NEW YORK ( TheStreet) -- Forget the Verizon ( VZ) iPhone. Music makers dominated the talk at this week's Apple ( AAPL) event, where select members of the press were invited to San Francisco's Yerba Buena Center for the Arts to live-blog new iPod, iTunes and AppleTV announcements.( TheStreet was declined an invitation, but we were still able to log onto the webcast and report all the action.) Apple's new, $50 2GB Shuffle is darling. The updated Nano, sans scroll-wheel and fixed with a clip and iPhone-like navigational icons, is about half the size and weight of its predecessor (see below). The touch-screen sells for $150 for 8GB and $180 for 16GB. Apple also introduced Ping, a music-focused Facebook-like network that allows iTunes 10 users to follow artists, see what friends are listening to and make recommendations.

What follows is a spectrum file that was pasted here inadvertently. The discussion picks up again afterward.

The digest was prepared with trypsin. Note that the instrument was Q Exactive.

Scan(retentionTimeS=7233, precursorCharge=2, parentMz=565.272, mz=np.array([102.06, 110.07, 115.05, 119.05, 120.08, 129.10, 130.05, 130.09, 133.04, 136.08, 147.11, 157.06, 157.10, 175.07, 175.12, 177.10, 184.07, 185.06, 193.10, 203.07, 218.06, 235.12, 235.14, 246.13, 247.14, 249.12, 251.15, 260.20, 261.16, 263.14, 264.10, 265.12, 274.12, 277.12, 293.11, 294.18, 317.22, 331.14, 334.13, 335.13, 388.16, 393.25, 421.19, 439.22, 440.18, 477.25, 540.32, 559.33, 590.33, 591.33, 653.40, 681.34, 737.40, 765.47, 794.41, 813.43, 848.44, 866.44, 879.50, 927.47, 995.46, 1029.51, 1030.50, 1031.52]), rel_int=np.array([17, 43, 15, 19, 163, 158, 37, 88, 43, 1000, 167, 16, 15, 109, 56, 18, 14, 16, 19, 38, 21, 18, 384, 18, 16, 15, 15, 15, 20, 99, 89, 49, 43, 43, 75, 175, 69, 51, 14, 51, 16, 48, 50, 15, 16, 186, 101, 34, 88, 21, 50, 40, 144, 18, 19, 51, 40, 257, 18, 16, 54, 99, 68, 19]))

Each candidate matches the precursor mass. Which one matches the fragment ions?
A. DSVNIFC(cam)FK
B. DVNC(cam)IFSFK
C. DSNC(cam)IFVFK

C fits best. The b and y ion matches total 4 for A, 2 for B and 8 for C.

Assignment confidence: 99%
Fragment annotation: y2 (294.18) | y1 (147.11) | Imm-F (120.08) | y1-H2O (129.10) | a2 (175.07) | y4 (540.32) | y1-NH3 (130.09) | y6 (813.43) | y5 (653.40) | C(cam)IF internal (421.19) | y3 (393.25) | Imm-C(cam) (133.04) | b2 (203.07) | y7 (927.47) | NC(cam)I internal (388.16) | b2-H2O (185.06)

Apple TV, of which previous versions have faced less-than-mediocre reception. The new Apple TV box is one-fourth the size of the original and features built-in Wi-Fi and the ability to stream HD movie rentals ($5 a flick) and TV shows ($1) from a selection of Hollywood studios and TV networks. The box also allows users to stream content from Netflix ( NFLX), YouTube and one's own PC or Mac. > > Bull or Bear? Vote in our Poll Unfortunately, as highlighted by the drop in Apple's stock price the day of the event, AppleTV failed to excite investors, due in part to studios' tepid embrace of Apple's model to use iTunes to charge users $1 for two-day rentals. But Apple's got many other successes to help it sustain itself until AppleTV catches steam. There's the iPad, which sees analysts again upping estimates. Morgan Stanley said Friday that Apple has doubled its iPad production to 2 million a month. That's likely due to big demand, but Apple could also be bolstering its front in anticipation for the deluge of Google ( GOOG) Android-powered competitors, many which stand to make their debut this fall. Apple's stock, up about 7% for the week, closed up $6.60 at $258.77 on Friday.